Wendell E. Pritchett, chancellor of the Camden campus, said losing the affiliation with Rutgers would be unfair to students who came to earn a degree from that university. And it would diminish the reputation of the institution in the eyes of both current and potential faculty members. "With all respect to my colleagues at Rowan, we're a different institution," he said.
As is often the case in New Jersey, political patronage is being blamed for the advisory committee's suggestion to award control of a branch campus of a much larger research university to a much lesser-known institution. Rowan enrolls about 11,000 students and has just one doctoral program, in education.
In this case, pundits and political insiders are pointing to George E. Norcross, an insurance magnate and chairman of the Cooper Health System in Camden, which will be a partner with Rowan's new medical college when it opens.
Mr. Norcross, a Democrat, is credited with helping the current State Senate president ascend to his post and with helping the governor pass some key legislation, such as reforms to the state's pension and employee benefits. In news reports, the governor has said that he and Mr. Norcross did not discuss the reorganization plan. Mr. Norcross, however, has affirmed that he has long advocated for a larger research university in southern New Jersey.
John P. Sheridan Jr., president and chief executive of the Cooper Health System, says his institution would benefit from the added research and prestige of adding the nearby Rutgers campus. But the larger benefit will be to the region's residents, who will have greater access to higher education. And the economic development that could result from the merger will also be a boon for an area of the state that is often overlooked, he said.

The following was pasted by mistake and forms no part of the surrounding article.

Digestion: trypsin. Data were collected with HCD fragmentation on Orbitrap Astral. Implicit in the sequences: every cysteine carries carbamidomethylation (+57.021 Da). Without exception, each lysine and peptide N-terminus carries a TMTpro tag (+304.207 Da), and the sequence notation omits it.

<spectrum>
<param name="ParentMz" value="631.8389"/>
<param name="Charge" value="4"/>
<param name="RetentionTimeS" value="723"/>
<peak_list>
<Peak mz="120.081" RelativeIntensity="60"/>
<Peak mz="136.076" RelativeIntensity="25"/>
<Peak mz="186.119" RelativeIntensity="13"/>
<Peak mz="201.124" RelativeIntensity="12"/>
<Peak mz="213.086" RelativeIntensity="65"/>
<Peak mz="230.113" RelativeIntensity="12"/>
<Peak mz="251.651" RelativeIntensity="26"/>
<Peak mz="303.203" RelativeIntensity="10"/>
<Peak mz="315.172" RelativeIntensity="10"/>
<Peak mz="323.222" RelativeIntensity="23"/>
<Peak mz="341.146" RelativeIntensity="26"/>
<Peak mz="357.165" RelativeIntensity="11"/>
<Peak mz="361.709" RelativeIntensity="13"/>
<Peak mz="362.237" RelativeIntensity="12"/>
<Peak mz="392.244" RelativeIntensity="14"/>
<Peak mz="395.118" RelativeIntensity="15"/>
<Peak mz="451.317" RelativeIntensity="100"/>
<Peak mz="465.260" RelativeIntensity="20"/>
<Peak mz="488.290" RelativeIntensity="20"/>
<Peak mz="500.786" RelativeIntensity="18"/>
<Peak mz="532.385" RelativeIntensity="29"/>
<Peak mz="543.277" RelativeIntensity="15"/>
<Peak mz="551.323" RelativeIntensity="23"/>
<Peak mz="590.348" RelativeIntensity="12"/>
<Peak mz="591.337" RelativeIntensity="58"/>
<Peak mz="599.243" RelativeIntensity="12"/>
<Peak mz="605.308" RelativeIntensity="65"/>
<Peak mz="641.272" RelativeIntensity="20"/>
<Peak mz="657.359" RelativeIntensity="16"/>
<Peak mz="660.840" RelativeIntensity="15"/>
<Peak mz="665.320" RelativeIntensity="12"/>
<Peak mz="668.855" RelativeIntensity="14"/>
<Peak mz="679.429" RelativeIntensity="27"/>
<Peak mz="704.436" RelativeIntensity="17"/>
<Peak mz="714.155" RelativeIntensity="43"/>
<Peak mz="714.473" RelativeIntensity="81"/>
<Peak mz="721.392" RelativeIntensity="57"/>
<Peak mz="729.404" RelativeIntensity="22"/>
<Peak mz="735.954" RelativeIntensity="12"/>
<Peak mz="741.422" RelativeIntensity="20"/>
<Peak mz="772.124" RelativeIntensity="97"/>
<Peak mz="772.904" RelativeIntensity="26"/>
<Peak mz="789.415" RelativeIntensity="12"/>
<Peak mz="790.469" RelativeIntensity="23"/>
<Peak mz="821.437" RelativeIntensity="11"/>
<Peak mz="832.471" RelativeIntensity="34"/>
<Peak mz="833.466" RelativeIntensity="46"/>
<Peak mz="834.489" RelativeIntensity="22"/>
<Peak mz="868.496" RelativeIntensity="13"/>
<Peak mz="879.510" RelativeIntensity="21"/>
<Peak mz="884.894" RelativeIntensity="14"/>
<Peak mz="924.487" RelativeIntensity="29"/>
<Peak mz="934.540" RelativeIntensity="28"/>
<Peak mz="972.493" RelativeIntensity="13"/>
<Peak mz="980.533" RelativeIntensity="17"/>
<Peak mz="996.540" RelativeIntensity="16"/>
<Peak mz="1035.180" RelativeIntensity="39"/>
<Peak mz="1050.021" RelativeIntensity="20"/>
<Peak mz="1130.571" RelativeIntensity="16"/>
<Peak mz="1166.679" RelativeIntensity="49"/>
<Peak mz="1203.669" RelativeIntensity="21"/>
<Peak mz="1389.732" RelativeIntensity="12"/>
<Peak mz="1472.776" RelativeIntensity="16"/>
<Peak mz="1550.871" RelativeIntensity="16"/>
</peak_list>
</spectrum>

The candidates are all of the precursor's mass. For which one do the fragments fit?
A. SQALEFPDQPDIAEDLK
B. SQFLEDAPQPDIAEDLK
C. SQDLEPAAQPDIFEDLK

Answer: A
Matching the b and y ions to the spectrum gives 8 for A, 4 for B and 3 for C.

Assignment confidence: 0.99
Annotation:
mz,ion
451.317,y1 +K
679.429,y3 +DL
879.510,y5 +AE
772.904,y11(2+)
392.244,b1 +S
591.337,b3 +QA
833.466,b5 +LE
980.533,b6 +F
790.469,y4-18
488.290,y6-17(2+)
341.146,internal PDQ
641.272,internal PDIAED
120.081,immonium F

But building a significant research portfolio will take significantly more time and money, and all of the goals could be achieved more simply by encouraging greater collaboration between Rowan and Rutgers-Camden, said Mr. Pritchett, the branch campus's chancellor.
The political path to approving the advisory panel's report is nearly as complex as the proposals and fraught with uncertainty. Rutgers's two governing boards must both approve the proposals, and it's unclear if they would be willing to trade the Camden campus in order to gain the medical school in New Brunswick, said Samuel Rabinowitz, an associate professor of management at Rutgers-Camden and a nonvoting member of the university's Board of Governors.
Senator Lesniak, whose district is close to Newark, says that region will also lose out in the proposal. He also said the governor might use the state budget as leverage to convince the governing boards. Legislators, too, will have a chance to consider the merger, but will likely have to vote to reject it, rather than approve it, under the state's laws.
Senator Lesniak said the panel's current proposal is lacking significant details, including a way to improve higher-education access in the state without more money for buildings.
"They ignored the elephant in the room, and that is, this can't be done without a billion-dollar bond issue for higher education in the state," he said.